Monday, September 24, 2012

Non-Fairy Tale Retellings

Fairy tale retellings are a constant in the fantasy genre, and here at the Inkpot we’ve talked about them before. But popular as they are, they’re not the only tales that can be retold. Lately I’ve been reading a lot of retellings of stories other than fairy tales, which led me to think about the things various types of retellings have in common… and the things that set them apart.

No matter what the original source, I think the best type of retelling is one that draws upon the power and magic of the original while still delivering something new and interesting. And some retellings – of poems, legends, or nursery rhymes– operate under the same sort of logic as fairy tale retellings: the original is spare, and serves as a foundation to be fleshed out. But what if you’re retelling Shakespeare or Jane Austen? I’ve never tried it, but I’m sure the challenges are very different when you’re reimagining an already fully-realized story.
The category that spurred this post is a recent spate of retellings of nineteenth-century novels, and particularly two stellar examples: Ironskin by Tina Connolly (steampunk Jane Eyre with faeries) and For Darkness Showsthe Stars by Diana Peterfreund (dystopian Persuasion). Others that I haven’t read yet, but am looking forward to, include Jane & Catherine by April Lindner (retellings of Jane Eyre & Wuthering Heights). 
Edgar Allen Poe is another author who seems ripe for being retold, with books like the dystopian Masque of the Red Death by Bethany Griffin (you can guess which story that’s based on…) and the forthcoming gothic fantasy Ashes on the Waves by Mary Lindsey (based on Annabel Lee).

Greek myths and legends have long been a favorite, from classical retellings like Radiant Darkness by Emily Whitman (Hades & Persephone) to contemporary re-imaginings like the upcoming Summer of the Mariposas by Guadalupe Garcia McCall (the Odyssey).

It also seems the category of retold stories will soon be expanding, with a variety of intriguing new retellings coming up. There’s a retelling of Peter Pan, Tiger Lily by Jodi Lynn Anderson, currently in stores; a retelling of an Agatha Christie novel, Ten by Gretchen McNeil, was discussed here recently; an anthology of retellings of Mother Goose rhymes, Two and TwentyDark Tales, is coming in October; and though its publication date is still far away, I’m fascinated by news that a retelling of the Nutcracker, Winterspell by Claire Legrand, is in the works.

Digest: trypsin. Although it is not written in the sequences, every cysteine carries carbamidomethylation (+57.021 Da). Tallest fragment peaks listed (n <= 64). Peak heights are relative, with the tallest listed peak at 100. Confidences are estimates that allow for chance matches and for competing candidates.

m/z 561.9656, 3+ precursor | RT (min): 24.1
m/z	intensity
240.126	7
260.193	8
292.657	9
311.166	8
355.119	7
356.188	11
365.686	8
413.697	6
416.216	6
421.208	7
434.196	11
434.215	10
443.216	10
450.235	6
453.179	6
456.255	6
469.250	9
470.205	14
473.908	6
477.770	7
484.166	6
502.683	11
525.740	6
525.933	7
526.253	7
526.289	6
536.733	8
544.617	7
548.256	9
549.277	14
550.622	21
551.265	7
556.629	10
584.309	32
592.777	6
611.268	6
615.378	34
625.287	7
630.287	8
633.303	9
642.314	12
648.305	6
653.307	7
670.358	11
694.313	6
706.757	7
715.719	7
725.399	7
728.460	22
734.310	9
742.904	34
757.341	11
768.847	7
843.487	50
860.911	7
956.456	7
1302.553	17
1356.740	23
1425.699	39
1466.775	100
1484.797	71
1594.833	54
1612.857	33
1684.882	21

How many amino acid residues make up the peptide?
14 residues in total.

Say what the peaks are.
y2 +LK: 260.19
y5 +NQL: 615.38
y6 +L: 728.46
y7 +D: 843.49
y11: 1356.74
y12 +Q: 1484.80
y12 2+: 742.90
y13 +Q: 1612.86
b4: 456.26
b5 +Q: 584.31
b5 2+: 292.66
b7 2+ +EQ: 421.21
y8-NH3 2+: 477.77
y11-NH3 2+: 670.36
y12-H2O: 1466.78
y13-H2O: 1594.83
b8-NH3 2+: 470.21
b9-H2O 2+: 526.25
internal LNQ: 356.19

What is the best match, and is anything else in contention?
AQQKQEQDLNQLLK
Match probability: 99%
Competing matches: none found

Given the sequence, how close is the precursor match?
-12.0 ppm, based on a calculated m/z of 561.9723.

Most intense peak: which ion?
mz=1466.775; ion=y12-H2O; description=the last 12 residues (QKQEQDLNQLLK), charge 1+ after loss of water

What other stories would you like to see retold? Any other new retellings coming up that you’re looking forward to – or past retellings that you want to recommend? Please share in the comments!


  1. Ballads also offer scope for retellings: Tam Lin especially, with an all-time favorite novel The Perilous Gard, by Elizabeth Marie Pope, also Fire and Hemlock, by Diana Wynne Jones. Margo Lanagan works with ballads, too: story "My Lord's Man" comes to mind (Raggle Taggle Gypsy O?).

  2. fantastic post, leah! i really enjoy retellings that i'm actually NOT very familiar with. then it seems more fresh to me. i did LOVE kenneth oppel's young frankenstein duology. i think that Nevermore by kelly creagh also inspired by poe?

  3. Peter Salomon has a new novel out called HENRY FRANKS which I believe is a (super creepy) retelling of Frankenstein. Honestly, I'll read pretty much any retelling. They're so much fun.

  4. Clearly, Frankenstein is the trend I missed when compiling this. ;) Thanks!

  5. Shelley Moore ThomasOctober 6, 2012 at 4:26 PM

    Thanks for highlighting these! And don't forget the recently spotlighted Such Wicked Intent, a retelling of the Frankenstein story. And then there's one of my favorite stories that gets retold again and again, Romeo and Juliet, Juliet Immortal comes to mind as the latest.

    Such a fascinating topic!


  6. Thanks - I'm actually in middle of reading This Dark Endeavor right now! It's clearly a prequel to Frankenstein, but I didn't know if he was going to get up to an actual retelling. Now I'm even more excited to read it.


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